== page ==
THE Board of Airline Representatives Australia (BARA) isn’t commenting on revelations in Travel Daily this week that two of its largest members, Qantas and Emirates, have pulled out of the peak body which collectively negotiates on behalf of international carriers with major suppliers such as airports, Airservices Australia, fuel and technology providers and more.
Qantas confirmed it had not renewed its membership effective from 30 June, while although no official notification has been forthcoming, it’s also understood that Emirates has withdrawn and is no longer listed as a member on the BARA website.
The revelation has come as a shock to some other players in the market and must surely significantly impact the organisation’s muscle when it comes to talks with airports over fees and charges.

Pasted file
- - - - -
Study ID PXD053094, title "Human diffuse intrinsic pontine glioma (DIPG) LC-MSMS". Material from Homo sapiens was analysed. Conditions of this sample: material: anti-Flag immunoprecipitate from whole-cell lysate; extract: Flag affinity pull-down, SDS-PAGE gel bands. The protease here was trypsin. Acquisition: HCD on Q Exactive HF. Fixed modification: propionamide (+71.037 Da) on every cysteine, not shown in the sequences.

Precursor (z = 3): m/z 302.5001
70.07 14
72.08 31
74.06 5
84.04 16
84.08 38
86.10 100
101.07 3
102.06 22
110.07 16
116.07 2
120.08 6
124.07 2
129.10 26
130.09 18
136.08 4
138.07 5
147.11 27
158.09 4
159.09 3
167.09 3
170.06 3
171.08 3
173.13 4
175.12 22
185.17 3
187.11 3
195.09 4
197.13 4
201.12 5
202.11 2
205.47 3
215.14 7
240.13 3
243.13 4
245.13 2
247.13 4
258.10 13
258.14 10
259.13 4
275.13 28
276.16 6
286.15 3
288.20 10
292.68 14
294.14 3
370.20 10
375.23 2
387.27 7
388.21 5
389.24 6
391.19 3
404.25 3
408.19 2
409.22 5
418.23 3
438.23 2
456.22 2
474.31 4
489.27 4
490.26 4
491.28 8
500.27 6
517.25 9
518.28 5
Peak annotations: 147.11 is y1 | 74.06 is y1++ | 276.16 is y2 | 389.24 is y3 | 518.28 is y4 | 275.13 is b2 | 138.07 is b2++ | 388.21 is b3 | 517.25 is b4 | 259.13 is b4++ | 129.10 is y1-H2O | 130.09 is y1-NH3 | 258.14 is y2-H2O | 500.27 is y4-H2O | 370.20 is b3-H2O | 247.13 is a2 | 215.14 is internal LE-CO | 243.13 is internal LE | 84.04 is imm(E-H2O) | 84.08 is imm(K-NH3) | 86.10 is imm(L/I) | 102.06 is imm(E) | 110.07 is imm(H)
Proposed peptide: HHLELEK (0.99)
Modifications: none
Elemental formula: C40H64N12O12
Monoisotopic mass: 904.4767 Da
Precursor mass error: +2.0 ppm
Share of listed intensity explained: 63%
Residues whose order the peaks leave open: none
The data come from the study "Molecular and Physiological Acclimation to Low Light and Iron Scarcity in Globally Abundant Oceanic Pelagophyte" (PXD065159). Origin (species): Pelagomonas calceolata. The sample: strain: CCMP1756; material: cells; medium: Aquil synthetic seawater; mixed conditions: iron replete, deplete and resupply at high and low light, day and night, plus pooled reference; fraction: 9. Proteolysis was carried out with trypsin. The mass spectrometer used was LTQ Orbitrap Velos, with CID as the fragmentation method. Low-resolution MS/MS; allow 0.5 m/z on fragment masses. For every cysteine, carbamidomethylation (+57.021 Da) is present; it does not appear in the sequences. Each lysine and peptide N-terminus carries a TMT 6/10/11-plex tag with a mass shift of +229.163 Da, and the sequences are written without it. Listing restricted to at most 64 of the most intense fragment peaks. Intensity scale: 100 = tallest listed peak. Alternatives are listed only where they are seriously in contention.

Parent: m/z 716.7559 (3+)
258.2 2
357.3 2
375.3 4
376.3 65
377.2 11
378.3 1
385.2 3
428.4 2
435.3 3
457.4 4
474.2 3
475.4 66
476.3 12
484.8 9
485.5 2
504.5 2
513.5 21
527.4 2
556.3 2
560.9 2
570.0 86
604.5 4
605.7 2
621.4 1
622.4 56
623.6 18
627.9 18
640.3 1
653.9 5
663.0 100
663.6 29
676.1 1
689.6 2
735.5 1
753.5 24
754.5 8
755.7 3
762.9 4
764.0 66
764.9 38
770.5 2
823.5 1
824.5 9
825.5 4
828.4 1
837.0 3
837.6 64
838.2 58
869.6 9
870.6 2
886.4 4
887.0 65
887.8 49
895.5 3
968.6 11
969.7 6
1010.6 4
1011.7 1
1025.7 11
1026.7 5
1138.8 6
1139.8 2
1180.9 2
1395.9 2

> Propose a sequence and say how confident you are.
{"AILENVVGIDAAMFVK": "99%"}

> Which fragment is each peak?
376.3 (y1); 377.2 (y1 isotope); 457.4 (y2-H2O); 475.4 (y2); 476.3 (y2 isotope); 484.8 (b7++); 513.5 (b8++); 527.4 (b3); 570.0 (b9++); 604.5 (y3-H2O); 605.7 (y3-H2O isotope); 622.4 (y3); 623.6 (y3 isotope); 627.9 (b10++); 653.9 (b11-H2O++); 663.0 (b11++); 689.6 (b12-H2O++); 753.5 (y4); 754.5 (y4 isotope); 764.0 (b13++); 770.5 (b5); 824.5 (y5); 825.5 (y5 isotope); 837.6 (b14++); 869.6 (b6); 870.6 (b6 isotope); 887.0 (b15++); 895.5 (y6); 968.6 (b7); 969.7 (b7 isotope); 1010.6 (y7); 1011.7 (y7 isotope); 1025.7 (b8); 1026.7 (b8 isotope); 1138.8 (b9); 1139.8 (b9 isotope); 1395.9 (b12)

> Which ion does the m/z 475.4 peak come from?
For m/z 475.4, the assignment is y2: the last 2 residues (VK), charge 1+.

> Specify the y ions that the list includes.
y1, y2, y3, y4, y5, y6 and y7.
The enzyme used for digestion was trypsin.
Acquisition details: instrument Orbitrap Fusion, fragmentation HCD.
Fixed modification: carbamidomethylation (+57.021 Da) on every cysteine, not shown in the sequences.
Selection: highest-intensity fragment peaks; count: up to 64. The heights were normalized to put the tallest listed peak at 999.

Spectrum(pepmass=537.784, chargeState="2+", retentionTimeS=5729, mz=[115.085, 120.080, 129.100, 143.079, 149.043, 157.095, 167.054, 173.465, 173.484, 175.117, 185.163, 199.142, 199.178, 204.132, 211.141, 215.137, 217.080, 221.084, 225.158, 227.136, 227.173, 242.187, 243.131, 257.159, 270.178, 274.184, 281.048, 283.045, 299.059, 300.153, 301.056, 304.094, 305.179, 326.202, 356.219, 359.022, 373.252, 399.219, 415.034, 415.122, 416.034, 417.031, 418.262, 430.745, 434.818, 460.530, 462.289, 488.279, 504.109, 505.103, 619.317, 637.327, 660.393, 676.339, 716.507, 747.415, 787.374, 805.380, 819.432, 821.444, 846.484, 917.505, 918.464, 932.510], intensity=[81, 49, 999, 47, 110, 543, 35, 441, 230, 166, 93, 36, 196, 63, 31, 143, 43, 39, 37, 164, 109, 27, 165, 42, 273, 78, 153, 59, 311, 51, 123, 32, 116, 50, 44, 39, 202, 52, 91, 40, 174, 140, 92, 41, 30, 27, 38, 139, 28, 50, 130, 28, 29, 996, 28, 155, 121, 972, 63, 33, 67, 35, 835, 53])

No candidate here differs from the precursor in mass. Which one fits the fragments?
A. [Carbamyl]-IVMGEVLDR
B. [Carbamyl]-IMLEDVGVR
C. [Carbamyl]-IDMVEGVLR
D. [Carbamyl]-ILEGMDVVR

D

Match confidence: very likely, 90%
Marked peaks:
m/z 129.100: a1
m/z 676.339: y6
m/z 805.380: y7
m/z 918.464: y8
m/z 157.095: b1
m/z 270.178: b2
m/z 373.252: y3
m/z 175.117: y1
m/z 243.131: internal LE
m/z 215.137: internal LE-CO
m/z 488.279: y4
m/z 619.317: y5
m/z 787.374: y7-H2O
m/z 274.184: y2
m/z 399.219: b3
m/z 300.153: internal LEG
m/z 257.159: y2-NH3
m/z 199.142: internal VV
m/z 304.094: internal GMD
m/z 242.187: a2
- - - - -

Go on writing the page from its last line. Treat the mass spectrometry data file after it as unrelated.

In 2019 BARA noted in a submission to the Federal Government’s Productivity Commission that its members comprised more than 90% of international flights to and from Australia. The 32 remaining members still include some heavy hitters such as Singapore Airlines and Qatar Airways, but the pullout of Emirates and Qantas may also see others reconsider their participation so this figure may become eroded even further.
The revelations come just two weeks after the departure of long-time BARA Executive Director Barry Abrams, who stepped down at the end of June after almost a decade in the role. He was replaced by Stephen Pearse, whose aviation career ironically includes a stint as head of Emirates in Australia after a variety of other roles at British Airways, United Airlines and Fiji Airways.
BARA, which was a vocal critic of the strict passenger caps imposed on the industry during the depths of the COVID-19 pandemic, holds an Australian Competition and Consumer Commission authorisation which allows it to collectively represent its members. The current authorisation expires in 2025.
BARA was approached for comment but has so far not responded.